Good thing they “found” all those votes for New Jersey’s smirker-in-chief in the last election. Now, schoolchildren can be further indoctrinated with a politicized fake science curriculum in place of actual science.
“Climate change is becoming a real reality,” New Jersey first lady Tammy Murphy, who spearheaded the initiative, told “ABC News Live” on Thursday.
I’m sure, Tammy really truly believes that. If you doubt that, check out their riverfront property.
For the Murphys, a move to Princeton would probably be trading down – they live in a lavish, $9.5 mansion on the banks of the Navesink River in Middletown, where musician Jon Bon Jovi is a neighbor. They also own homes in Germany and Italy.
“Homes” is an understatement.
Aides for the governor refused to comment on where he was headed at first, until a photo of his family boarding a flight bound for Italy appeared on NJ 101.5 FM.
That soon led to an official confirmation from the governor’s office, who told NJ.com that he would be heading to the property he owns in Italy.
DailyMail.com was able to track down the estate, and can now share these incredible photos of the massive compound, which has a 23-room mansion and multiple other homes in addition to a pool and tennis court.
The property sits just outside the town of Parrano in the Umbria region of Italy.
It is in a landlocked area but does have a river running directly by the property, which is impeccably groomed and surrounded by dirt roads.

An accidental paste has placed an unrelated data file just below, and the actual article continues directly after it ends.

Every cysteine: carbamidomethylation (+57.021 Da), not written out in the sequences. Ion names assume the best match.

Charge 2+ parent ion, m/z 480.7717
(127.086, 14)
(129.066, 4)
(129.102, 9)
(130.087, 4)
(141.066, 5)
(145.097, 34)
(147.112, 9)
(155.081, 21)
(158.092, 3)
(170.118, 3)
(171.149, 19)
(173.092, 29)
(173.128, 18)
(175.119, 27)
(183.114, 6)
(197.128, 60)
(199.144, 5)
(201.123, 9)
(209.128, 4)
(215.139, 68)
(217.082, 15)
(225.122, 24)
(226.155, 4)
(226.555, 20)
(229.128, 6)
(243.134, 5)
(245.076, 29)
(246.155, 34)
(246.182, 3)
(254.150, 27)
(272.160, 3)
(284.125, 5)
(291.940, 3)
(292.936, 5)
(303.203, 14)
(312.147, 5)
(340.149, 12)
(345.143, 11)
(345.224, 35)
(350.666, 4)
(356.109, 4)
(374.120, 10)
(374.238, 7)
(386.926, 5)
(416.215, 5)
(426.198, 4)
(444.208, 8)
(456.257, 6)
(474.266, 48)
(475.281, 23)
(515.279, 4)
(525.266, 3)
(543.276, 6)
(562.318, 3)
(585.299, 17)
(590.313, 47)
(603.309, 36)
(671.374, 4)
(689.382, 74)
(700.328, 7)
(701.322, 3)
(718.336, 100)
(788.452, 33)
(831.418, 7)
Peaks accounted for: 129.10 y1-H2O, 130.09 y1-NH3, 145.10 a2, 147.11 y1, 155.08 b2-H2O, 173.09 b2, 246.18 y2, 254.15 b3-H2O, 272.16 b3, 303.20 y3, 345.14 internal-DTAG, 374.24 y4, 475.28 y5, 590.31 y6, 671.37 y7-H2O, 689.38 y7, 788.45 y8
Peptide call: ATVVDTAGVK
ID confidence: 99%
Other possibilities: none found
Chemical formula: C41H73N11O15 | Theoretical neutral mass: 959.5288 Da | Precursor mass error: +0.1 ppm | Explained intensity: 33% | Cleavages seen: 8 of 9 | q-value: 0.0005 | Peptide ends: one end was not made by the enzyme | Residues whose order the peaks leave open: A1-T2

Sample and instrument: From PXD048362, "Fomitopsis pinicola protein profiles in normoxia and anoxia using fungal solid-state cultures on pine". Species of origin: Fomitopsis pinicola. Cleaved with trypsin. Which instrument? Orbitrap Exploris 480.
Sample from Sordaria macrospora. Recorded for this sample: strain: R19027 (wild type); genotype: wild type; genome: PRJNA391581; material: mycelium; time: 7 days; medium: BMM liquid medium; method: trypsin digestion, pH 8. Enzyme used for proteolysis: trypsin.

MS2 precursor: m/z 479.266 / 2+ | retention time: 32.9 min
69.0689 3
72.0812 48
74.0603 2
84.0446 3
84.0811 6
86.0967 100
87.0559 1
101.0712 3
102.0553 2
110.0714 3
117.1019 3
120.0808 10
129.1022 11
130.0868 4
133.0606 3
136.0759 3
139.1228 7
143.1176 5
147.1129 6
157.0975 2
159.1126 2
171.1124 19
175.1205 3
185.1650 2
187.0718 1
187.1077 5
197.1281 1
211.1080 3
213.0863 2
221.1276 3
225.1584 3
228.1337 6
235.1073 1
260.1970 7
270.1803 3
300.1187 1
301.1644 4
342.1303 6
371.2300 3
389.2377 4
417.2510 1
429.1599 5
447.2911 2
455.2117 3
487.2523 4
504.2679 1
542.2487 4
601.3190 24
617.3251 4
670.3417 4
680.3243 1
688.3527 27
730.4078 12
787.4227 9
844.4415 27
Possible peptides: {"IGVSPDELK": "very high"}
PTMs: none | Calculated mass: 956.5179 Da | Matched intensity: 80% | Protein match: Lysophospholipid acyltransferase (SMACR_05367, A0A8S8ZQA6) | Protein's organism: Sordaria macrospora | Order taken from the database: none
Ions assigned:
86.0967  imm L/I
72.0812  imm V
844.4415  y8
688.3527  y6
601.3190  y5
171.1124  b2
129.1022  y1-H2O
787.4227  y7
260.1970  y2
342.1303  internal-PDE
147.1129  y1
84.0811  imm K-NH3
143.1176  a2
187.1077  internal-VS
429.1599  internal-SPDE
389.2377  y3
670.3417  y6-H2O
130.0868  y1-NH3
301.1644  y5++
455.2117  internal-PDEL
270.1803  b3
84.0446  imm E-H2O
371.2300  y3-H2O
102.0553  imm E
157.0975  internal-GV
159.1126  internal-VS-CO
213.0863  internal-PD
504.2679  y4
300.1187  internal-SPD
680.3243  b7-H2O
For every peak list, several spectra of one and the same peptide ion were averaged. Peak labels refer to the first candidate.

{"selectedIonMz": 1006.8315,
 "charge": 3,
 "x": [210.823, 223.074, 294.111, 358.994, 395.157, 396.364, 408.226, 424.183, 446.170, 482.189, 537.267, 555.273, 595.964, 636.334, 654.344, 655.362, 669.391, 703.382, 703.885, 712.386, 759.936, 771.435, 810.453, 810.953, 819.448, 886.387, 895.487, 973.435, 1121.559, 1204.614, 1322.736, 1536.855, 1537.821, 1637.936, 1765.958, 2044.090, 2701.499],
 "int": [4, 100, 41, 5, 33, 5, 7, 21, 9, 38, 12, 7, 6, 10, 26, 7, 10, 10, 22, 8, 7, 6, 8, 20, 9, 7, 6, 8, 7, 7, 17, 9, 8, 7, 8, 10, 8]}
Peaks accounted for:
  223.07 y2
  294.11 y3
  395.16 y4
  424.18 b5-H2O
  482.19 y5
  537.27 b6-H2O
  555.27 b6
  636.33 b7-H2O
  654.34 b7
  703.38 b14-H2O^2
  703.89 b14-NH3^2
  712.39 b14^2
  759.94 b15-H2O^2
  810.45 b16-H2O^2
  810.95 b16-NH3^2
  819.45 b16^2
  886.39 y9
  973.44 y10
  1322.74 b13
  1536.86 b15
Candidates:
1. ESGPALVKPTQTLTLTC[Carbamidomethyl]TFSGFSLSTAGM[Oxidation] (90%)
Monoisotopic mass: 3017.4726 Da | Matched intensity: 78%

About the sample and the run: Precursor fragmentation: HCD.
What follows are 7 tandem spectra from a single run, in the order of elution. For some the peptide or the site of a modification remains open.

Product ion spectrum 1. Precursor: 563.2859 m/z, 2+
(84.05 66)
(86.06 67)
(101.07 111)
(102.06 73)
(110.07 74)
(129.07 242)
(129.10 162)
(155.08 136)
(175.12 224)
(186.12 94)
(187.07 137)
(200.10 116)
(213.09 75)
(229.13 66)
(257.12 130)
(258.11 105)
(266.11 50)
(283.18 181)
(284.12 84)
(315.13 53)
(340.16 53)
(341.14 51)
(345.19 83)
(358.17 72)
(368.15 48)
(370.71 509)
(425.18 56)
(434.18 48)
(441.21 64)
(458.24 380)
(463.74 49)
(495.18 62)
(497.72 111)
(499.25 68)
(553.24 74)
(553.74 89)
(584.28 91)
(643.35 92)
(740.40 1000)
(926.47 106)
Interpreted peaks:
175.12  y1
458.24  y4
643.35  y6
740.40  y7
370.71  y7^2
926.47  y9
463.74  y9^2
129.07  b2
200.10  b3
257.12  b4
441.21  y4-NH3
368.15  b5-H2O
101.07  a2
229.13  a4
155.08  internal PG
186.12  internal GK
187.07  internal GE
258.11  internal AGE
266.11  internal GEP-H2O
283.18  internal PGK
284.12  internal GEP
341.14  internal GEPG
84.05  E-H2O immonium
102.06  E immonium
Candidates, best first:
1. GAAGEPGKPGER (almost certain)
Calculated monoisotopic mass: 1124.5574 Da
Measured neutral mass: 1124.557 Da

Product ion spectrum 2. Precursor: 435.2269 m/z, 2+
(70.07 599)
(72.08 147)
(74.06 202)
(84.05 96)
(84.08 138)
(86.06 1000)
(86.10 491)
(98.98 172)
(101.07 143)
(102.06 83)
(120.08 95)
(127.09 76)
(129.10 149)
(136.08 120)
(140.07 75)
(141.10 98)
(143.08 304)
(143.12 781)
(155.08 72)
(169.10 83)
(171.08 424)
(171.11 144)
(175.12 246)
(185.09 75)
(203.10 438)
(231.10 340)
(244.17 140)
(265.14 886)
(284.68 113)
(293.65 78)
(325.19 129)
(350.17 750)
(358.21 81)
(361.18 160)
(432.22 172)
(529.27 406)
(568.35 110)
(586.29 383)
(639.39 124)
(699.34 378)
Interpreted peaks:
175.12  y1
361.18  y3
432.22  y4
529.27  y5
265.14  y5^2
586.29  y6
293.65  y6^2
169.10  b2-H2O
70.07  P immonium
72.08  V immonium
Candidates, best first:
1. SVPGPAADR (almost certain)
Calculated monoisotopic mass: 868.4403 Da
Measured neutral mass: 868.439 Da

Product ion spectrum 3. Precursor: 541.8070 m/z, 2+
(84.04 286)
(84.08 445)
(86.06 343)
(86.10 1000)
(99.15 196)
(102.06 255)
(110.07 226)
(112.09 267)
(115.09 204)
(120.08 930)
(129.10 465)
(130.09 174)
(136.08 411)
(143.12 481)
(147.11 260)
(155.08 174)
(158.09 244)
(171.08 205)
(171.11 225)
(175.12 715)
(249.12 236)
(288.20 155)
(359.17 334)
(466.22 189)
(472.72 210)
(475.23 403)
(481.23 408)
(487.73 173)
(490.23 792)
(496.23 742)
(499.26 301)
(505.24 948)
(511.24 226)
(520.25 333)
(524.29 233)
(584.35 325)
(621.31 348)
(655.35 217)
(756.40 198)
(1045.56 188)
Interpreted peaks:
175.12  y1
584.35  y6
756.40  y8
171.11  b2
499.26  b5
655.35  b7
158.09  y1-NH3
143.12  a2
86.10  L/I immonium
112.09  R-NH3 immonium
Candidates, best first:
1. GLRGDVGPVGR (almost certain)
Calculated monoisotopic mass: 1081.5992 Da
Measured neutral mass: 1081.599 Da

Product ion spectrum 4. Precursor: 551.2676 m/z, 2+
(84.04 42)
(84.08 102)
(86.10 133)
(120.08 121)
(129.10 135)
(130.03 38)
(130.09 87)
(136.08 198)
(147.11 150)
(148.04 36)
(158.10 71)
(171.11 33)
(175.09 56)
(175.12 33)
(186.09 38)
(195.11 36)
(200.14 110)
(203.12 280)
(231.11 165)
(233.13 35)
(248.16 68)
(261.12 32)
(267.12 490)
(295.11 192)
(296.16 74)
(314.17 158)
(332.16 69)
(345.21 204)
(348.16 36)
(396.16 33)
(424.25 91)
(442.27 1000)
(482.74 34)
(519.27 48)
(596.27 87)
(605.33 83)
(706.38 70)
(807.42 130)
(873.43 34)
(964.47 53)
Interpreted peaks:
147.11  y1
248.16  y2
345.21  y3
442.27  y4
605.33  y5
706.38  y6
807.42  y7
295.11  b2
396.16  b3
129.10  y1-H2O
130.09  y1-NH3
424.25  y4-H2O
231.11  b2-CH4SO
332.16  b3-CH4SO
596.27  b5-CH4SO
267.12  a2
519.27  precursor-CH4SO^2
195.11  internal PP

More rivers. And homes around the world.
The Murphy clan has 23-room mansions and commute between riverfront properties around the world, which means that…
- They believe in global warming and are trying to destroy the planet
- They don’t believe a word of it
We report, you decide. New Jersey kids won’t be allowed to do any deciding. Not on Murphy’s watch.
Lessons will focus on how climate change has accelerated in recent decades and how it’s impacted public health, human society, and contributed to natural disasters.
“You can look around the world, whether it’s Pakistan that has a third of the country under water right now, or wildfires raging across the United States, and droughts in Asia,” said Murphy. “Here in our own backyard in New Jersey, we have our own challenges. Whether it’s sea level rise or microburst or algae blooms.”
“A top priority of my administration has been to reestablish New Jersey’s role as a leader in the fight against climate change,” the governor said in a statement.
And how better to fight “climate change” than from an Italian or German estate?